Monday, December 17, 2007

Titans Week 15

The Titans today beat the Chiefs, 26-17. I have my weekly game recap up at Total Titans.

Saturday, December 08, 2007

Book Review: The Paolantonio Report

Sal Paolantonio is, I believe, a pretty good host on the great NFL MatchUp show. He was also, apparently, a pretty good beat writer covering the Philadelphia Eagles before he joined ESPN. He now has a book. You should only read it if you have to read a book and your alternative are Mein Kampf, John Grishm's The Broker, and The Catcher in the Rye. If your alternative choices include Little Dorrit and the novels of the Robert Ludlum's Covert One series, it's a toss-up. Otherwise, you should read the other book.*

In The Paolantonio Report: The Most Overrated and Underrated Players, Teams, Coaches, and Moments in NFL History, Paolantonio presents a bunch of teams, players, coaches, and moments, and gives 1-3 pages on why each is underrated or overrated. The statistics are frequently cherry-picked, fail to take into apparent differences over time, and are poorly thought out. These are perorations from Mount Sinai, not actual "arguments." The level of depth rivals that of sports talk radio. Indeed, Reuben Frank, who co-wrote the book (read did most of the heavy lifting, probably), is a sports talk radio host.

Ok, fine, perhaps my hatred of inane (redundant, I know) sports talk is coloring my review of the book. I will therefore summarize Paolantonio's "argument" for one of his most controversial claims, namely that the 1985 Chicago Bears are "The Most Overrated Team in Super Bowl History". Ready for this? Are you sure? Here's a summary of his reasons why:

1. The Bears went 14-2 in 1986, but "there was something missing."
2. In 1986, the Bears lost at home to the Redskins in their playoff opener, 27-13. The Redskins QB that game was Jay Schroeder. The Redskins scored the last 20 points of that game.
3. The Bears won their division with an 11-4 record in 1987, but lost their first playoff game to the Redskins.
4. The Bears won a playoff game in the fog in 1988, but were "demolished" by the 49ers, "a team assembling a true dynasty, true greatness", at home.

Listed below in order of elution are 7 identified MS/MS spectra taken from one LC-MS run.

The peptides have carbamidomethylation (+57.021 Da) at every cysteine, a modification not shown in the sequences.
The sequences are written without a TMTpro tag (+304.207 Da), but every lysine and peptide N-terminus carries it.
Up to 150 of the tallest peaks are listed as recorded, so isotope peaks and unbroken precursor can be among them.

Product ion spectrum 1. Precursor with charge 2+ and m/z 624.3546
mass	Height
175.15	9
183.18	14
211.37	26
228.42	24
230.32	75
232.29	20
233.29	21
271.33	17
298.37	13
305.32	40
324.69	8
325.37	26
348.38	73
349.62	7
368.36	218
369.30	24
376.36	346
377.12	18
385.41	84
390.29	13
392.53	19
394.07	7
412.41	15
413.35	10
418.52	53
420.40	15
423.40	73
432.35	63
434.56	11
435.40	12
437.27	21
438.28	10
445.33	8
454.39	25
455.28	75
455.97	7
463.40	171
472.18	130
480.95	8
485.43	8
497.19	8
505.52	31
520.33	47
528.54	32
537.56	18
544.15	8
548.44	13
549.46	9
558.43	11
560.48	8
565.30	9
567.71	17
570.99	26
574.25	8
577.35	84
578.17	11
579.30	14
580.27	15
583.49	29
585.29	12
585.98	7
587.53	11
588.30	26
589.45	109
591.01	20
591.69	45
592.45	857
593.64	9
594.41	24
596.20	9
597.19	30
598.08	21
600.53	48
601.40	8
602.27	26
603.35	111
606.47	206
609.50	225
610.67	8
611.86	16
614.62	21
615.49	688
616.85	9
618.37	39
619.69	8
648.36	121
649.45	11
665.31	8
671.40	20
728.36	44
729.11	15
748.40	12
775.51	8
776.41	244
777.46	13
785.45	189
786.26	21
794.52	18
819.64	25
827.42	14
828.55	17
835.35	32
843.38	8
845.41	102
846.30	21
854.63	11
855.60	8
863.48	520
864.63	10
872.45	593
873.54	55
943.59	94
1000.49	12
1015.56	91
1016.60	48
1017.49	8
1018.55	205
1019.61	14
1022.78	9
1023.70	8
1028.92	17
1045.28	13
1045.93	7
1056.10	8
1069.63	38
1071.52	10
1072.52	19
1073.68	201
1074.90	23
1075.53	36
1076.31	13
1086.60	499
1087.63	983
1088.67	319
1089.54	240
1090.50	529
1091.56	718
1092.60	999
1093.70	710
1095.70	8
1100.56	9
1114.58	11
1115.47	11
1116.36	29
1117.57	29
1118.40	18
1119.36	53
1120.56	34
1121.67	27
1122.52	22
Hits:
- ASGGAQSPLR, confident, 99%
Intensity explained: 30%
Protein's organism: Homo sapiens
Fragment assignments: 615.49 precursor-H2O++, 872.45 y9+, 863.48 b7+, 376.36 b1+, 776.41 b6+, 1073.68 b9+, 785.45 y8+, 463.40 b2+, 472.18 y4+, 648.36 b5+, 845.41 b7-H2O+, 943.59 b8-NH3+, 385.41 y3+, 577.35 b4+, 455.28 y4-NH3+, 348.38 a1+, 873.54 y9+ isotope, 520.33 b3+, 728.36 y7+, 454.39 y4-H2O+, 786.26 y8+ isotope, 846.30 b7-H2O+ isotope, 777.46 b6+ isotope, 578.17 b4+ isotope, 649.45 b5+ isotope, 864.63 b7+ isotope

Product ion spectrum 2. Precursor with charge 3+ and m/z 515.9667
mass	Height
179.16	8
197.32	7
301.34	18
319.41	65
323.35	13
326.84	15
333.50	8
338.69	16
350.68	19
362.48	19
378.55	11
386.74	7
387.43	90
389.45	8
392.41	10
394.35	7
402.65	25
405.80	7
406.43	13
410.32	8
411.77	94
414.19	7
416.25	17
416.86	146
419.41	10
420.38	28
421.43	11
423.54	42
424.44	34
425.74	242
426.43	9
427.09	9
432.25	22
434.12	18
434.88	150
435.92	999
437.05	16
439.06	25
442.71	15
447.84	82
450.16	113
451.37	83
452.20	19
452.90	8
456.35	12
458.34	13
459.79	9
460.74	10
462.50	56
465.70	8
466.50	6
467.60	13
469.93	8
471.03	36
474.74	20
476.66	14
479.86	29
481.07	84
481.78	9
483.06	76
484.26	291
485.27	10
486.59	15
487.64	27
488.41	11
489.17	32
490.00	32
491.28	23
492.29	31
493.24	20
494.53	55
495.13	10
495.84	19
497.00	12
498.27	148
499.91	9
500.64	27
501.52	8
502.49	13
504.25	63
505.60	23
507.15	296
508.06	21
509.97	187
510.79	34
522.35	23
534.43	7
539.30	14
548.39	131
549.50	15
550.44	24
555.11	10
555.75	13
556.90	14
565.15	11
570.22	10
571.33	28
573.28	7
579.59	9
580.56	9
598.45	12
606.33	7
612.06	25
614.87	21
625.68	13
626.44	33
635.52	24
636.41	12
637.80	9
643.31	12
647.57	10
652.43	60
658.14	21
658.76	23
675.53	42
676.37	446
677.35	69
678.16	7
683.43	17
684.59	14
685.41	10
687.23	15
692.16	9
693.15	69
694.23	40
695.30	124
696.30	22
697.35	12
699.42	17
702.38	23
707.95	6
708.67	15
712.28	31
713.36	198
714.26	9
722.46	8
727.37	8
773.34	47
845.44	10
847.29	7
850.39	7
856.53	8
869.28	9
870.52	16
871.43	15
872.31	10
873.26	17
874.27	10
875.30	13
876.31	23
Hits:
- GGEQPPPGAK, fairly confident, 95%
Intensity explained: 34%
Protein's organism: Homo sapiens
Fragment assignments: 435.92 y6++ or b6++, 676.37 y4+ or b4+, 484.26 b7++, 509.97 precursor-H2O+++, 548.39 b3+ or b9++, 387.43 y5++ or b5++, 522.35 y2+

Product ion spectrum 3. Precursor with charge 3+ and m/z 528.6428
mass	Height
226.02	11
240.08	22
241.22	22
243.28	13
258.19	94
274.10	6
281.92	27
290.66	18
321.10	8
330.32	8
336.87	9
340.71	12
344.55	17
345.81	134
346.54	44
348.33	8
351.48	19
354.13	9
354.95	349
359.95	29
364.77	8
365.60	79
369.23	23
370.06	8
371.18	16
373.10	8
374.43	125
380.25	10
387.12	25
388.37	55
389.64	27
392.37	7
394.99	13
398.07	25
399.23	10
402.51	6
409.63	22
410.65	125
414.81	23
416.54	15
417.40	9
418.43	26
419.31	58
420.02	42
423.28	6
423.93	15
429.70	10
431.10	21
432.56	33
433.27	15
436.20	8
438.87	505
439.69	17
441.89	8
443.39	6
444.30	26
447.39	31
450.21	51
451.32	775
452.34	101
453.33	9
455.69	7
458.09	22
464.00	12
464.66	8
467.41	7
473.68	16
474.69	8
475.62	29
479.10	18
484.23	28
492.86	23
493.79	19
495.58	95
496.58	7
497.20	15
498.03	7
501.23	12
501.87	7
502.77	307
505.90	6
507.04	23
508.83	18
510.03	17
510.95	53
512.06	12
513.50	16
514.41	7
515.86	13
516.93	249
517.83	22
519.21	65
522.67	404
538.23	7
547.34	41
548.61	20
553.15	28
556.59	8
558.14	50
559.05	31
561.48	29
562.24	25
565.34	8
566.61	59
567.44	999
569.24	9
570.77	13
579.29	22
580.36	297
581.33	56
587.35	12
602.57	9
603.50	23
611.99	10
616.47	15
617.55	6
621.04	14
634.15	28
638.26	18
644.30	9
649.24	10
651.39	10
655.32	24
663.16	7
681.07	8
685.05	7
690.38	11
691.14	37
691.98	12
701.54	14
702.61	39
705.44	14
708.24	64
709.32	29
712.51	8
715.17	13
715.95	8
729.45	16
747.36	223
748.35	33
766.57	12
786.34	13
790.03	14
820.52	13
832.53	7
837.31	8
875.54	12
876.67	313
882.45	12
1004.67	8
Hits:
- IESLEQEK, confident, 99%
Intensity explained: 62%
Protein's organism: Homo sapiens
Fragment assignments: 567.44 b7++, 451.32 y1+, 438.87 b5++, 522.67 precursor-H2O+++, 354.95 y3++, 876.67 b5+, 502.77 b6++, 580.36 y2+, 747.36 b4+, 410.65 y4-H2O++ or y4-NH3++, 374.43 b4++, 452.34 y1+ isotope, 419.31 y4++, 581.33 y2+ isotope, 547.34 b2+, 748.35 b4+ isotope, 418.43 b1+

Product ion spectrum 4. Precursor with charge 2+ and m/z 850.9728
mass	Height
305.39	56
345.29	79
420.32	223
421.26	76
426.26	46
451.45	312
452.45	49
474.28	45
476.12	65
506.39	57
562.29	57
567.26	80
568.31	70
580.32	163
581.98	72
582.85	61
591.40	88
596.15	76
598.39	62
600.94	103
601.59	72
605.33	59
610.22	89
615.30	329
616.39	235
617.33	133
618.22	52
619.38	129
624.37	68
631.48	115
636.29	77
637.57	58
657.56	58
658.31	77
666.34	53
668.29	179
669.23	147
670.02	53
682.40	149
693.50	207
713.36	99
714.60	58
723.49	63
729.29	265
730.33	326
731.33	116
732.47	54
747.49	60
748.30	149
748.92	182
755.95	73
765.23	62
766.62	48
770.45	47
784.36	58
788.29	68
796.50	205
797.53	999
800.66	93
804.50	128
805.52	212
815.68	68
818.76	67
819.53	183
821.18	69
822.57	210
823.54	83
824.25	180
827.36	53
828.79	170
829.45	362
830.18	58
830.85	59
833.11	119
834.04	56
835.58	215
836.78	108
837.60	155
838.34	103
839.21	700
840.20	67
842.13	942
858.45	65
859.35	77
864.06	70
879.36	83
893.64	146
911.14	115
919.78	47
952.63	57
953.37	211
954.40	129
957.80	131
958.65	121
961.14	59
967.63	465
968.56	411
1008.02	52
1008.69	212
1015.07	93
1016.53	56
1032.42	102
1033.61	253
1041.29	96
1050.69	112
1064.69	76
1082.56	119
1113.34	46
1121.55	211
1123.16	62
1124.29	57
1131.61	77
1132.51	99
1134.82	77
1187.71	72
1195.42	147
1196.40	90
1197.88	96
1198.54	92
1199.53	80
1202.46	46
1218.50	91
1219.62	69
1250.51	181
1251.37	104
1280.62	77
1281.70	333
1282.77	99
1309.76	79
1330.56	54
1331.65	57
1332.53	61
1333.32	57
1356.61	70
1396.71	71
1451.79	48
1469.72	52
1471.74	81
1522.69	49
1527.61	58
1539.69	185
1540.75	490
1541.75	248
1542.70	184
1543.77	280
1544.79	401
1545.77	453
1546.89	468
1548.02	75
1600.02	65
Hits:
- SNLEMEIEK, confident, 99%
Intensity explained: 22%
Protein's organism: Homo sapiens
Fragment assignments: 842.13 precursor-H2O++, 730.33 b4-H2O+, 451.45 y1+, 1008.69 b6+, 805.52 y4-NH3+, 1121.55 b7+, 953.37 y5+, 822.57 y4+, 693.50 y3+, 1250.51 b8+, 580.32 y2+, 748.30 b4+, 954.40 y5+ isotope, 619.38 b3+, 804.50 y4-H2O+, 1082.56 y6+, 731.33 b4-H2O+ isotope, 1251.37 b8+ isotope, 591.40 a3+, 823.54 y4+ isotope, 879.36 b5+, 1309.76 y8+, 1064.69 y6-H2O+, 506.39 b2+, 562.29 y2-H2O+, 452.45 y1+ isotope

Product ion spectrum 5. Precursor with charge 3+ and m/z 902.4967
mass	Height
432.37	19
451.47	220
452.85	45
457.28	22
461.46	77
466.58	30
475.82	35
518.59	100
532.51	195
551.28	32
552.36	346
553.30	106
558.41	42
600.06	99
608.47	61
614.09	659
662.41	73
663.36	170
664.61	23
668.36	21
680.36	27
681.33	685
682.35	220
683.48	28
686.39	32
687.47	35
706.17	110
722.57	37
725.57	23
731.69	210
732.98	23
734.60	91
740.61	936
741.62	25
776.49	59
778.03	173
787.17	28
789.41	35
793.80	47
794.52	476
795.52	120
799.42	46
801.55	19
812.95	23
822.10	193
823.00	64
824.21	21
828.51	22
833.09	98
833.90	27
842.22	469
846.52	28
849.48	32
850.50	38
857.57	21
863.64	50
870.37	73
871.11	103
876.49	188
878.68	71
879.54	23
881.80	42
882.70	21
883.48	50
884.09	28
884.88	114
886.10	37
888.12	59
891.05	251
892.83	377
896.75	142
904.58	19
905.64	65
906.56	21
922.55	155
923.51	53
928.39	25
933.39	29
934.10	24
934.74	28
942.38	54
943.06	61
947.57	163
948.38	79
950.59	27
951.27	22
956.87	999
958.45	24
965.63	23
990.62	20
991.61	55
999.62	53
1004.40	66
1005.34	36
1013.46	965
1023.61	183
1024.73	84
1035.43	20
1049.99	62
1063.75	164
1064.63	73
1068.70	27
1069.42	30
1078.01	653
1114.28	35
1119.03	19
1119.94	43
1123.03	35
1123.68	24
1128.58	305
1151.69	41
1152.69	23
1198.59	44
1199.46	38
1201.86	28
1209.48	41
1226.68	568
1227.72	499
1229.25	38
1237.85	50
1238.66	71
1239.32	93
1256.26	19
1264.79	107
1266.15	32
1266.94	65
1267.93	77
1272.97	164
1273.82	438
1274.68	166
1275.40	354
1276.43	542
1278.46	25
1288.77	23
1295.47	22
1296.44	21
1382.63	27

5. In the 7 years where the Bears were good, they only made the NFC championship game twice, and only won once.
6. The 1986 Bears and 2005 Colts are the only teams to win 14 games and not make the conference championship game, and the Colts won the Super Bowl the next year.
7. After winning Super Bowl 20, the Bears won only 2 more playoff games in 7 years under Ditka.

Perhaps I'm being delusional, but none of those strikes me as a reason (not a very good reason, just a reason at all) why the 1985 Chicago Bears were not really, really good and thus should be deemed overrated. They instead sound like reasons why, outside of 1985, the Chicago Bears underachieved under Mike Ditka.

I hope that gives some level of understanding as to why this book is so terrible. Surprisingly, I don't feel too bad about reading it, because it was at just the right level of depth and intellectual difficulty for simulating a bunch of seasons on Madden, so I can get to the goalposts of light that apparently show up about 25 years into franchise mode. But there are plenty of other books that are readable in just as intellectually taxing a circumstance, and you should read one of those instead. I'm very glad this was a library rental, and one I did not pay money for. If I did, however, I would strongly consider burning it in my fireplace as the most satisfying further use of it.

*-It's almost certain I've left out several other terrible books-I mean, I almost forgot to mention Catcher in the Rye when I wrote that. But, that's just to give you an idea of the depths you sink to.

Friday, December 07, 2007

Shameless Self-Promotion

I have a guest column up at Football Outsiders. It's a much-expanded version of my review of Stewart Mandel's Bowls, Polls, & Tattered Souls. Future football-related book reviews may also end up at FO if they're interested.